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- NBC News
- Associated Press
A white military veteran shot and wounded a 15-year-old girl when he fired his gun into a car carrying four Black teenagers during a tense confrontation at a rally in support of President Donald Trump near the Iowa Capitol last month. Michael McKinney, 25, is charged with attempted murder in the Dec. 6 shooting in Des Moines. McKinney, who was heavily armed and wearing body armor, told police he fired the shot in self-defense.
- National Review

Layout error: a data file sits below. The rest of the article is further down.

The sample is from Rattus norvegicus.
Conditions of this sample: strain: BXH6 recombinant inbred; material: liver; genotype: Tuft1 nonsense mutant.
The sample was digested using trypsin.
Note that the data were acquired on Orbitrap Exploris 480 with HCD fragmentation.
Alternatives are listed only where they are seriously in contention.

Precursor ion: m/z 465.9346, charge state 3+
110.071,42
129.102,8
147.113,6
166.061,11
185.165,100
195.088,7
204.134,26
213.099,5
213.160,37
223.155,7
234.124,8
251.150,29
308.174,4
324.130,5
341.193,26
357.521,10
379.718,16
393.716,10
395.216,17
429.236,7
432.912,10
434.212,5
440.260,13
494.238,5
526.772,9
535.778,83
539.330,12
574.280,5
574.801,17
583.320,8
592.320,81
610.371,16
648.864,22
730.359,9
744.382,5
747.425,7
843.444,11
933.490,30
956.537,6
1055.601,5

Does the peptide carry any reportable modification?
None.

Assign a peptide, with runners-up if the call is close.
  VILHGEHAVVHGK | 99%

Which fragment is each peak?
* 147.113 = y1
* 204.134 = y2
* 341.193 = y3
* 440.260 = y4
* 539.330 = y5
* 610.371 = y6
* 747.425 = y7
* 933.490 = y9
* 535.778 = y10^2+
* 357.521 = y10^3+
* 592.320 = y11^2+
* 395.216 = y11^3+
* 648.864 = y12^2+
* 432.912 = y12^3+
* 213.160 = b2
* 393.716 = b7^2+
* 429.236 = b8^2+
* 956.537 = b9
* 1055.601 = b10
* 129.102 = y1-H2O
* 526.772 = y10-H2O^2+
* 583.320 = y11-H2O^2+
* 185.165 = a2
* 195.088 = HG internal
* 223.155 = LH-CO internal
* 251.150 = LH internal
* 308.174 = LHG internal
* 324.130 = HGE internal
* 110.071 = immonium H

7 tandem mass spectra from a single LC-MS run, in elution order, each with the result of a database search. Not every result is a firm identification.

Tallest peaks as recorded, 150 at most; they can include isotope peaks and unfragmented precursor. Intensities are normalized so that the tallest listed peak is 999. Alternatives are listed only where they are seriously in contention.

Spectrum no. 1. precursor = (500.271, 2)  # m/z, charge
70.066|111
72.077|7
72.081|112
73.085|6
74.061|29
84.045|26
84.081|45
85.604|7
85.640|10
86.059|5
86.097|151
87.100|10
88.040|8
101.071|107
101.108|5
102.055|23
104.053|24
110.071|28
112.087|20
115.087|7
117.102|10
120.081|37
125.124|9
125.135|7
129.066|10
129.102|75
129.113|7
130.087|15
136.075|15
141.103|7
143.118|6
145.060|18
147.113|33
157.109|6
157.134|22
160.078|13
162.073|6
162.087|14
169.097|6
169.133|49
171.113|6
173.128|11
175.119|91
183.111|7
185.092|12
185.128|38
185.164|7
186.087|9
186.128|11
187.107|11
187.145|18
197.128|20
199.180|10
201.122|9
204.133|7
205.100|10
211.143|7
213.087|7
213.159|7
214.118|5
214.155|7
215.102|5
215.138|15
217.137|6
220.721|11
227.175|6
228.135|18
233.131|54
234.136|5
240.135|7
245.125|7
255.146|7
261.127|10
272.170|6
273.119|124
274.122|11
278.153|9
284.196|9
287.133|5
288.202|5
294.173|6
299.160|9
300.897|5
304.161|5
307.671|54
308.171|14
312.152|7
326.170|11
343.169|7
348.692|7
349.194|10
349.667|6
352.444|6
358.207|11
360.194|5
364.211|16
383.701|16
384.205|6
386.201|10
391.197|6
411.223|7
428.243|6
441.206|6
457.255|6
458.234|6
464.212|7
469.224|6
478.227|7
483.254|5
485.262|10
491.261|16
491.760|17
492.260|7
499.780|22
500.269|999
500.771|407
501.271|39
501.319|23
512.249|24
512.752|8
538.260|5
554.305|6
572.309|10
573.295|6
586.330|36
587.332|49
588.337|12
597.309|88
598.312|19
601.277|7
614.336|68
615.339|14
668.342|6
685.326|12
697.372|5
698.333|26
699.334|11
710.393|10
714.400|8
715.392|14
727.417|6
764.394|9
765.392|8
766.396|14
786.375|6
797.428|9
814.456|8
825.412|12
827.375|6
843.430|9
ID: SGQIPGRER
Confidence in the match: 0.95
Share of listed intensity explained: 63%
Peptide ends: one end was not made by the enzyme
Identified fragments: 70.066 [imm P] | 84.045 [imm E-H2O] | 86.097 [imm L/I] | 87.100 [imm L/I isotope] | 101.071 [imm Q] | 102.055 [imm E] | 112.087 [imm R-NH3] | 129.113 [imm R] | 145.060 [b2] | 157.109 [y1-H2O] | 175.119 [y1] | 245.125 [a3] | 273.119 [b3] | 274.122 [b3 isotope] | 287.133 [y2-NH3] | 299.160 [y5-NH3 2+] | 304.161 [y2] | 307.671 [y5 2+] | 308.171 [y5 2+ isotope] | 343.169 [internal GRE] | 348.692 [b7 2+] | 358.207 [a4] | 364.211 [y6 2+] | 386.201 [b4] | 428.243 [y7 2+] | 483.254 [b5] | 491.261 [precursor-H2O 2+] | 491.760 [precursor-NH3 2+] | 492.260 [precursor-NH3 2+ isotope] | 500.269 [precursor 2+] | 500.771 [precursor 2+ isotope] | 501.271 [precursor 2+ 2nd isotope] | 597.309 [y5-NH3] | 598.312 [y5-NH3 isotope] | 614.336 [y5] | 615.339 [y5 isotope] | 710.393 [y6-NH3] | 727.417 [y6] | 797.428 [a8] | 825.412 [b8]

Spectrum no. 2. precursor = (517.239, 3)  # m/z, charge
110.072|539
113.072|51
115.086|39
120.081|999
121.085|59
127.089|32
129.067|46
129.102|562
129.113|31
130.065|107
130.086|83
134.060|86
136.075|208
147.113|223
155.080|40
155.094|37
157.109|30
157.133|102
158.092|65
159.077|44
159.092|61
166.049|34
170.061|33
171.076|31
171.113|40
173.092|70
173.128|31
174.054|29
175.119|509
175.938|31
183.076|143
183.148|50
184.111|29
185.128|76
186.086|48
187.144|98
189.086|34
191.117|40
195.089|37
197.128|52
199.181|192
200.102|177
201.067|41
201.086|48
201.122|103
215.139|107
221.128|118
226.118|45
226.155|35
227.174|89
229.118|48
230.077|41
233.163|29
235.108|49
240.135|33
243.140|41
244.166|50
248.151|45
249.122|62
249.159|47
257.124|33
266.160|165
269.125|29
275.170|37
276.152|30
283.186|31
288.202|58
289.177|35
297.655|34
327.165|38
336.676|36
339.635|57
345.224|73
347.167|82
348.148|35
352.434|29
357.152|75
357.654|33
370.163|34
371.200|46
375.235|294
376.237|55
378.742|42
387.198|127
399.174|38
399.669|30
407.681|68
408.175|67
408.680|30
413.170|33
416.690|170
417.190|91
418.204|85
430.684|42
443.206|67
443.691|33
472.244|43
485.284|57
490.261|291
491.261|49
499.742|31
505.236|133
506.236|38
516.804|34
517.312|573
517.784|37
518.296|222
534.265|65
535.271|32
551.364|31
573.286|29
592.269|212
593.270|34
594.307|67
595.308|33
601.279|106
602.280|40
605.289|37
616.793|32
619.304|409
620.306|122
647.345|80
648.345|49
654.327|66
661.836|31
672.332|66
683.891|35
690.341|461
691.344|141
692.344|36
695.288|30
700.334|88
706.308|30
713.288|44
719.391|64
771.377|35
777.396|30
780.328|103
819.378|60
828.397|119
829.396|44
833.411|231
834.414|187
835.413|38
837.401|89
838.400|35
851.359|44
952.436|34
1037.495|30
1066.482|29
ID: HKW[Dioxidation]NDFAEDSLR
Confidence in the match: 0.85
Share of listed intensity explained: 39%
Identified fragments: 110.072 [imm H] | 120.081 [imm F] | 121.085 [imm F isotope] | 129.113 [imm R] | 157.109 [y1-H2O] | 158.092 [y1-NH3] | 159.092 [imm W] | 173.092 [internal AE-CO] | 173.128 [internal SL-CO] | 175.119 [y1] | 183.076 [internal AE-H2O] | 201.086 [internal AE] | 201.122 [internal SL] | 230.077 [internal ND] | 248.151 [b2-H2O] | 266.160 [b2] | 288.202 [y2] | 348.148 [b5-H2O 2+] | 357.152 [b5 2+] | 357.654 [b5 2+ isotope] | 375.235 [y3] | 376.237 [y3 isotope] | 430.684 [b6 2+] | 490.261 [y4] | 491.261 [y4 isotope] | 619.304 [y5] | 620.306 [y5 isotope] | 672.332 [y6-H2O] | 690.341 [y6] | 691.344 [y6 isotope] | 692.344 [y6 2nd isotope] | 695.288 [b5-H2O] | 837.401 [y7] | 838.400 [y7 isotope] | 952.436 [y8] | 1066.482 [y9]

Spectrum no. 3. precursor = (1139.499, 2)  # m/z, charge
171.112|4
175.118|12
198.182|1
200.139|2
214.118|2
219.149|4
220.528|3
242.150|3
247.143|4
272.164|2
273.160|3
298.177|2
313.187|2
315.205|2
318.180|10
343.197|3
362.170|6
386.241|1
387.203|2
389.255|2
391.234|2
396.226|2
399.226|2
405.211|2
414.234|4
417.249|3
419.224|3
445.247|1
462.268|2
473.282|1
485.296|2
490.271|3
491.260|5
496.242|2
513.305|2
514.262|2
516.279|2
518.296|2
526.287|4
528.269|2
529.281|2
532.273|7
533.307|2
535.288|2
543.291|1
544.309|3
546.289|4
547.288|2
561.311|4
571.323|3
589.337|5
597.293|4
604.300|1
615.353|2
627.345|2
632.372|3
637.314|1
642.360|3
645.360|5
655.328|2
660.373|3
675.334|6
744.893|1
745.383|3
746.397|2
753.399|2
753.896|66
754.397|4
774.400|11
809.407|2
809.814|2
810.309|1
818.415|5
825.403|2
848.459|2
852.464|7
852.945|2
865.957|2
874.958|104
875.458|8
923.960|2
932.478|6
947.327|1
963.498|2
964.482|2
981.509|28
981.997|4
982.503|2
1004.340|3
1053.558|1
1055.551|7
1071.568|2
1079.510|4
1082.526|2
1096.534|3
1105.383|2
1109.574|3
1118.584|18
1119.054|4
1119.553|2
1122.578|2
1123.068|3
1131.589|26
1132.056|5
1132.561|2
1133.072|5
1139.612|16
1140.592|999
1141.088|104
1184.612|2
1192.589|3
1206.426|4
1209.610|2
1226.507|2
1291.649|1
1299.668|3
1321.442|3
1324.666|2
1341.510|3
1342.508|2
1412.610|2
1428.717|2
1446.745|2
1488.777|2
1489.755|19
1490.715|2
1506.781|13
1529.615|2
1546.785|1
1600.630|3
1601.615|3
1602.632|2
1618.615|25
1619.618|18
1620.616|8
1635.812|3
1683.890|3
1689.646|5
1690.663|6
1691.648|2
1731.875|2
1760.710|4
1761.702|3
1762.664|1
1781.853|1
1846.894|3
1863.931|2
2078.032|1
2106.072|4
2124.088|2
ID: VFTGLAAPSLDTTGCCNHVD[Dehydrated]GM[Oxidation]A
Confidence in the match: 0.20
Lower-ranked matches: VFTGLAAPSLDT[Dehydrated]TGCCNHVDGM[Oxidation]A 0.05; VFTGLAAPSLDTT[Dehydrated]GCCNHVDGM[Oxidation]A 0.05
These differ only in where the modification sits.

Senator Ben Sasse (R., Neb.) on Friday called for the rioters who stormed the U.S. Capitol last week to be “prosecuted to the fullest extent of the law,” saying those who participated in the unrest that left five dead were “terrorists attacking this country’s constitutionally-mandated transfer of power.” Sasse’s comments come after the Department of Justice said in court documents that the rioters breached the Capitol with the intent to “capture and assassinate elected officials.” In a memo requesting that “QAnon shaman” Jacob Anthony Chansley be kept in detention, Justice Department lawyers in Arizona wrote that “strong evidence, including Chansley’s own words and actions at the Capitol” show that the intent was to harm elected officials. Sasse said it would be “wrong” of “rage-peddlers” to “try to whitewash the attack on the Capitol, saying that a few bad apples got out of control.” “Every American needs to understand what the Department of Justice has just made public: Investigators have strong evidence to suggest that some of the rioters who stormed the United States Capitol planned to kidnap and possibly assassinate the Vice President,” he said. “These men weren’t drunks who got rowdy — they were terrorists attacking this country’s constitutionally-mandated transfer of power,” he added. “They failed, but they came dangerously close to starting a bloody constitutional crisis.” He concluded: “They must be prosecuted to the fullest extent of the law. The FBI is investigating widespread calls for violence across the country and every American has an obligation to lower the temperature.” Last week, before the House impeached President Trump for a second time on an “incitement of insurrection” charge, Sasse had vowed to consider any articles of impeachment against Trump that came before the Senate. “The House, if they come together and have a process, I will definitely consider whatever articles they might move,” Sasse said in an interview with CBS. “I believe the president has disregarded his oath of office…what he did was wicked.”